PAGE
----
As it happened he was just coming of off duty so he insisted on getting in the car with two of us hanging out of the passenger side so that he could steer the car looking at the kerb while we worked the gears. He was due to leave us half way home but insisted on coming with us although it entailed an 8 mile walk back. That was typical of war time kindness
Our stay at Wormwood Scrubs despite intricate air raid shelters was abruptly ended when the building was bombed and hoses turned out to be full of holes and gave a beautiful water works display but didn’t stop the destruction of a number of documents so Churchill in his wisdom decided that our next residence should be Blenheim Palace
The Registry was in the palace itself but in the courtyard there were a number of huts which had been originally put up to house Repton School which had been moved out to make way for us
We had three huts and were beside the courtyard which contained four squares of sacred soil brought back from the site of the battle of Blenheim. The Duke of Marlborough was insistent that nobody should walk on the soil, but he was not a match for the removal men who when they found that they were carrying cupboards full of ashes, walked straight across the sacred soil. MI5 had a number of interesting people working for them including Anthony Blunt, one of the Russian agents who was working with Burgess, Philby and McLean. Blunt was an Art Historian by profession and was looking after the Queen’s pictures when his past caught up with him. While we were at Blenheim he used to take us around the palace giving us lectures on the contents and was a most charming man. MI5 took over Keble College then used as a hostel for MI5. We were housed with various families in Oxford where, in return for lodging, we used to do the air raid warden stint and were on duty when Coventry was bombed. We watched the large number of German planes that flew over Oxford without dropping a bomb en route to Coventry, we could see the glow of the fires even from this distance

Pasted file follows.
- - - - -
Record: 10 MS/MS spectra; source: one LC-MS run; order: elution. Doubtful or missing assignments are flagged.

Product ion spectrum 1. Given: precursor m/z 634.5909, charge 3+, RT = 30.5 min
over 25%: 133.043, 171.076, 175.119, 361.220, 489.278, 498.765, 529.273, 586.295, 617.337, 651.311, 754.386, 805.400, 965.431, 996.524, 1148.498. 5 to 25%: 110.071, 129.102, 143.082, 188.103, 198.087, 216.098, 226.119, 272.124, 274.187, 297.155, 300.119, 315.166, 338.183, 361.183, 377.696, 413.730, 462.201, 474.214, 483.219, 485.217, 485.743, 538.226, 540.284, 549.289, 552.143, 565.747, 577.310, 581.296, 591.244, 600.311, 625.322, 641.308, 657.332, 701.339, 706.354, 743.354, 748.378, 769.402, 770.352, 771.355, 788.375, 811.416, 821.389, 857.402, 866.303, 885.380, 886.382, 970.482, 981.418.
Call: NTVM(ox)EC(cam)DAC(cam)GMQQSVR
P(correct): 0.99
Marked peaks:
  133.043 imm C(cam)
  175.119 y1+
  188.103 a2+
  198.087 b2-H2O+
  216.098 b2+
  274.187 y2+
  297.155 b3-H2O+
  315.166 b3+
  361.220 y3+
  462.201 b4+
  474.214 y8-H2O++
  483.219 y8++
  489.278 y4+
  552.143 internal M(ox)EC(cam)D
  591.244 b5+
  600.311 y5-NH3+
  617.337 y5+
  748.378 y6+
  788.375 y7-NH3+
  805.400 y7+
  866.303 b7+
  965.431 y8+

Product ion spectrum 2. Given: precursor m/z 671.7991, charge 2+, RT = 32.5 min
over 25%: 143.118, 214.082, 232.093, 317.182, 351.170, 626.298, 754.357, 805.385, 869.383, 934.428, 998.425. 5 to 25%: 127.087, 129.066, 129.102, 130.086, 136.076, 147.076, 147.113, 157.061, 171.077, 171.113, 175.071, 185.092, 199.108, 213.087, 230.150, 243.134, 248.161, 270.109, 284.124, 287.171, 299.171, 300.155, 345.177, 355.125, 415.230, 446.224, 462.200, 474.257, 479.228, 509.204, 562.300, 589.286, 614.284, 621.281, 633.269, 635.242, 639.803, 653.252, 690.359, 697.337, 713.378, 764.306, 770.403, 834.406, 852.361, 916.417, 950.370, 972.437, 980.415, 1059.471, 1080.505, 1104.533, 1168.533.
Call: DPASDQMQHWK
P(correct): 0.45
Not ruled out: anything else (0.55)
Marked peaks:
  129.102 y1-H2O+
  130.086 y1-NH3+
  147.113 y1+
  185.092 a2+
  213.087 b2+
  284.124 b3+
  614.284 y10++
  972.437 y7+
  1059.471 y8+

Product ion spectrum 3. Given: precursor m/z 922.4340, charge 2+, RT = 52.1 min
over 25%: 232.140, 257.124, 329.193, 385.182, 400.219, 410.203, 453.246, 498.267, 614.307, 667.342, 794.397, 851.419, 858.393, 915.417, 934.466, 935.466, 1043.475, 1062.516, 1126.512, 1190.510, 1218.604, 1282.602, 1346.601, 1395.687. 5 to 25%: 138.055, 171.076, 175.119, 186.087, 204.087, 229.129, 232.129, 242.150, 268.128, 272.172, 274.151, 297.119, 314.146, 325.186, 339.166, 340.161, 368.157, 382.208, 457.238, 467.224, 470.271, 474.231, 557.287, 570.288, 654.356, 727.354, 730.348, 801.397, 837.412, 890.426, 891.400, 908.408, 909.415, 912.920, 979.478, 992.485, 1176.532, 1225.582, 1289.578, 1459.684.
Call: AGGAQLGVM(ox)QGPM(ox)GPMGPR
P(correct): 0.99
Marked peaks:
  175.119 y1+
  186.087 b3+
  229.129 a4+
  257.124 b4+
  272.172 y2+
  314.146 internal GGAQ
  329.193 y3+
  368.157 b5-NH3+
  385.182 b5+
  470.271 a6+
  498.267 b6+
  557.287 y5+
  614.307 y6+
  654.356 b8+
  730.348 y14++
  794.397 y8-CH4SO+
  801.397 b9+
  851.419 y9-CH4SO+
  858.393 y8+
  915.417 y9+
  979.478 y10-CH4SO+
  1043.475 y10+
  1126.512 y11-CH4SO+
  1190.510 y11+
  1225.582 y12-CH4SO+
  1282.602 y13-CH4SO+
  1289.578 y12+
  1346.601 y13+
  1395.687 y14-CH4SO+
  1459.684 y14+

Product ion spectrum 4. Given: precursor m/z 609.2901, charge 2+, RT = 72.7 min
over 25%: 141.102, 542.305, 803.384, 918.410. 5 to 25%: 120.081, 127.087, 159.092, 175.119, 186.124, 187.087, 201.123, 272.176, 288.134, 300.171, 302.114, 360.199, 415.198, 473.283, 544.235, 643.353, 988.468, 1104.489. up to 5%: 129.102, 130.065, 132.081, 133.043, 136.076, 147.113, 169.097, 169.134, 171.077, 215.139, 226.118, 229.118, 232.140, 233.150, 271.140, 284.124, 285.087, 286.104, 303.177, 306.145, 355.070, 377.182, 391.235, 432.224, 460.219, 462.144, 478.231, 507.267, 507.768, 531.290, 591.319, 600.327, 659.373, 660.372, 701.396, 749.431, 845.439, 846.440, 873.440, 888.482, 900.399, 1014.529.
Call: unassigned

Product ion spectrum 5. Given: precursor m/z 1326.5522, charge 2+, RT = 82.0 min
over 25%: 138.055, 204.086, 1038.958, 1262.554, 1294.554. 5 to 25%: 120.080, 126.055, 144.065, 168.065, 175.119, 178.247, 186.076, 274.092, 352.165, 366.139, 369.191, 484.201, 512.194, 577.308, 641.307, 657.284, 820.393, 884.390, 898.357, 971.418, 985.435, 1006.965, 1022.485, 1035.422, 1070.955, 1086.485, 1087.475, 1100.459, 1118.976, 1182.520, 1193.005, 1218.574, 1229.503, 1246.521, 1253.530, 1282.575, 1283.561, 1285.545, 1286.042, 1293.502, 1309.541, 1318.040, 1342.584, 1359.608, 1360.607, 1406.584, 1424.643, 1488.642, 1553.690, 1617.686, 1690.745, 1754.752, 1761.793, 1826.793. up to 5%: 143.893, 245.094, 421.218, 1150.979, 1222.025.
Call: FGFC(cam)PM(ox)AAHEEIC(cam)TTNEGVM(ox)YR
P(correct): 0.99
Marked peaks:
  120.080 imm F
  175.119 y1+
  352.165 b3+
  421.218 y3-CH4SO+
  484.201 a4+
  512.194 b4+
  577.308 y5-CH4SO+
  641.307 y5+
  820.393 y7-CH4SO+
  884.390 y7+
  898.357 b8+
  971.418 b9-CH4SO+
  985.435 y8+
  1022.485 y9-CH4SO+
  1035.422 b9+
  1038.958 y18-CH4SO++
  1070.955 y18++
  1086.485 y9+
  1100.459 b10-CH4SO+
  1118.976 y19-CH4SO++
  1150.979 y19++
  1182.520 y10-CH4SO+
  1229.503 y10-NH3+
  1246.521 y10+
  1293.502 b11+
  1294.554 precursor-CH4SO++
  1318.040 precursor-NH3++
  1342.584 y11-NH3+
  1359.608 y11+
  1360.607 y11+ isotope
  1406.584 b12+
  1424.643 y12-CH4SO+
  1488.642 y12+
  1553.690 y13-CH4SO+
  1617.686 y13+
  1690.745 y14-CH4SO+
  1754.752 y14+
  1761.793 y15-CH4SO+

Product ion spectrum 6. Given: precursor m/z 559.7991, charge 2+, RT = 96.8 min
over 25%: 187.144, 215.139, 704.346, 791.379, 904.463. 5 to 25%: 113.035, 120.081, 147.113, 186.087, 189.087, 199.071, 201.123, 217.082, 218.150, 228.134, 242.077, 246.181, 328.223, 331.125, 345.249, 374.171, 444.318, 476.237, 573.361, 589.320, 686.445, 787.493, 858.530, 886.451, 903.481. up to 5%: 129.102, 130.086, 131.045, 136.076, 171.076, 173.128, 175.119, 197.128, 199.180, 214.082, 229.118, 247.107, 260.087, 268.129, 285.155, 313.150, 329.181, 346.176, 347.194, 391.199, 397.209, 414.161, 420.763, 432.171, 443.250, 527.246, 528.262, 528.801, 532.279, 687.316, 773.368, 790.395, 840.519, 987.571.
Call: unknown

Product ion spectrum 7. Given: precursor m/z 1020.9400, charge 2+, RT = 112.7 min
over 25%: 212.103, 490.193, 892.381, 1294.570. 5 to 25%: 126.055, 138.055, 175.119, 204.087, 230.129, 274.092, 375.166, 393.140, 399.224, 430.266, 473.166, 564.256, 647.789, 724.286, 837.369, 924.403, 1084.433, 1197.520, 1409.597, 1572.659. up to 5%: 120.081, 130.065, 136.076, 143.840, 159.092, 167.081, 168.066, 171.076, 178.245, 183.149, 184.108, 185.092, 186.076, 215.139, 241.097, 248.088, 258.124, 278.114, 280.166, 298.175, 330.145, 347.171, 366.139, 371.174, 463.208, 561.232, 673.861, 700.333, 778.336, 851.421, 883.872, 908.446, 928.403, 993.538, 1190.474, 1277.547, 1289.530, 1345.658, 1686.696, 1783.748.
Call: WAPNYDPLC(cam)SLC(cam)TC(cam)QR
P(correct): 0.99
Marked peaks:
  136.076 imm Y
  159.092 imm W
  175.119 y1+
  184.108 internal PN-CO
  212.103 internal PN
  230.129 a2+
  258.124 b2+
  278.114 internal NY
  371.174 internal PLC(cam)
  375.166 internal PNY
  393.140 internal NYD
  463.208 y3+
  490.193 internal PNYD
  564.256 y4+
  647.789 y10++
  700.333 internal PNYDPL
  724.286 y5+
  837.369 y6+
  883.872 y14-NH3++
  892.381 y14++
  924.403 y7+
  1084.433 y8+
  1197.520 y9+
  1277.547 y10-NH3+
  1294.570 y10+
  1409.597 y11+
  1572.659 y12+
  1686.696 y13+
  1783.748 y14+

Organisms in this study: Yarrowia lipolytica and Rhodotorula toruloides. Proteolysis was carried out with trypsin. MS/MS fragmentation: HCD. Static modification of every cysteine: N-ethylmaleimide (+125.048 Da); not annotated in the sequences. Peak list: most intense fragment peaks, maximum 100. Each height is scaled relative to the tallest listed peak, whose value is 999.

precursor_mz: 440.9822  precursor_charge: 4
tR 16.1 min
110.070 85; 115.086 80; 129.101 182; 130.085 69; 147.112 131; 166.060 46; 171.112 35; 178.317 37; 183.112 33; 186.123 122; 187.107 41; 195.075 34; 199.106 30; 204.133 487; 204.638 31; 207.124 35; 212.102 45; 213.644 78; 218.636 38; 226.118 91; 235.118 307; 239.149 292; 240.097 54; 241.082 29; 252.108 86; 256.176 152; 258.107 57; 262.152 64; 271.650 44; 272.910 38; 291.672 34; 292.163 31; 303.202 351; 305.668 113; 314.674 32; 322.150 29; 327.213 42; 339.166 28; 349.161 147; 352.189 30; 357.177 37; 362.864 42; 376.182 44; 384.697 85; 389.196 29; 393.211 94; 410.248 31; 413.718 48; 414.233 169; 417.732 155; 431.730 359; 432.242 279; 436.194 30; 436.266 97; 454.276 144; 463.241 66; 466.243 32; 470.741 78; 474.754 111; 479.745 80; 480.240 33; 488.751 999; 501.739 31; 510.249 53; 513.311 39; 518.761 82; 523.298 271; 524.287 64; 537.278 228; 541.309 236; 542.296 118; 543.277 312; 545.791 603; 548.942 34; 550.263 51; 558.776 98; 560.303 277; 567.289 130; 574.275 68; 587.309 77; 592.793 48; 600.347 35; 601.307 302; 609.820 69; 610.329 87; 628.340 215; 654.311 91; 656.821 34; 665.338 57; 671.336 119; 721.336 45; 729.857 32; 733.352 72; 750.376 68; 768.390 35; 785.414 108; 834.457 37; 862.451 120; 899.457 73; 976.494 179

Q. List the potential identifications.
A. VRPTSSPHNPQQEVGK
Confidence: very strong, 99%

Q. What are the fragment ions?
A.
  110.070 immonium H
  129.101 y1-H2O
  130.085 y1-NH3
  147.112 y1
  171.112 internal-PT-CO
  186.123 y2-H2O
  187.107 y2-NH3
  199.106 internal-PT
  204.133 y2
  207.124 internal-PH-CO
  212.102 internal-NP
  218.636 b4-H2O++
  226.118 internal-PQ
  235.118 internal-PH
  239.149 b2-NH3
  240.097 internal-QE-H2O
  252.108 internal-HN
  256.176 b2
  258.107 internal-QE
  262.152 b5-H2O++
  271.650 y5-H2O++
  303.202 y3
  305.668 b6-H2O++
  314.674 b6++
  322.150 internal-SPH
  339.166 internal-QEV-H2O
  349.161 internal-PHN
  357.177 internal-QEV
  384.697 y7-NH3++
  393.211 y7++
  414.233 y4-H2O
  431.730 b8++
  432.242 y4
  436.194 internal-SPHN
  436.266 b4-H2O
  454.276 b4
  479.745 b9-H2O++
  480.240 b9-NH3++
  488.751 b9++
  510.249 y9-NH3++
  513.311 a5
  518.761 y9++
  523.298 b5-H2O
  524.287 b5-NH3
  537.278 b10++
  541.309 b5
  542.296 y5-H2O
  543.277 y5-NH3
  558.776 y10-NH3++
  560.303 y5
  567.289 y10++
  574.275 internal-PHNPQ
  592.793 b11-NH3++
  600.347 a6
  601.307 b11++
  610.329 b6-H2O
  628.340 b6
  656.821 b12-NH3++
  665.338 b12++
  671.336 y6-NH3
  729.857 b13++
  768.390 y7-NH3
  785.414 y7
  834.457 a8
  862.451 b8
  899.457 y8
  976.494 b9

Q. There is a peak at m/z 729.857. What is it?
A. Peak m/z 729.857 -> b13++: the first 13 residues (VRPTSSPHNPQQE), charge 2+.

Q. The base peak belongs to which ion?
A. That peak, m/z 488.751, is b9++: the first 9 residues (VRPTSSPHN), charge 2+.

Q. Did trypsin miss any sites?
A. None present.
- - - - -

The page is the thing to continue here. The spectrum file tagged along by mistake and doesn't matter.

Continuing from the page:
Winter was interesting in that we had a lot of snow and ice so there was skating and ice hockey on the lakes and wonderful walking around the grounds. In Oxford itself I found the Charter Club - an international club named after the Atlantic Charter. The members were of all nationalities, the largest number being Poles who were studying medicine and law in particular expecting to get back after the war to their own country. Sadly this didn’t happen as the Russians got their first.
An Indian member, Bahada Sing, was President of the Union and a brilliant speaker and he became a minister of Indian Independence. A son of a politician in the West Indies professed to be an ardent Communist and refused an invitation to Buckingham Palace to a large gathering. An understanding King invited him to tea on his own with the result that on VE day he appeared wreathed in a Union Jack, singing Rule Britannia together with the rest, Russians, Spaniards and South Americans who had had miraculous escapes from Nazi Germany.
When the Americans arrived a number joined the club and were fascinated by accounts of ballet given them by Stella the daughter of the owner of the club who had been a ballerina. This ended with Stella hiring a room with barres and mirrors where, with her tuition, GIs were to be seen executing arabesques and doing a fine rendition of the Cygnets from Swan Lake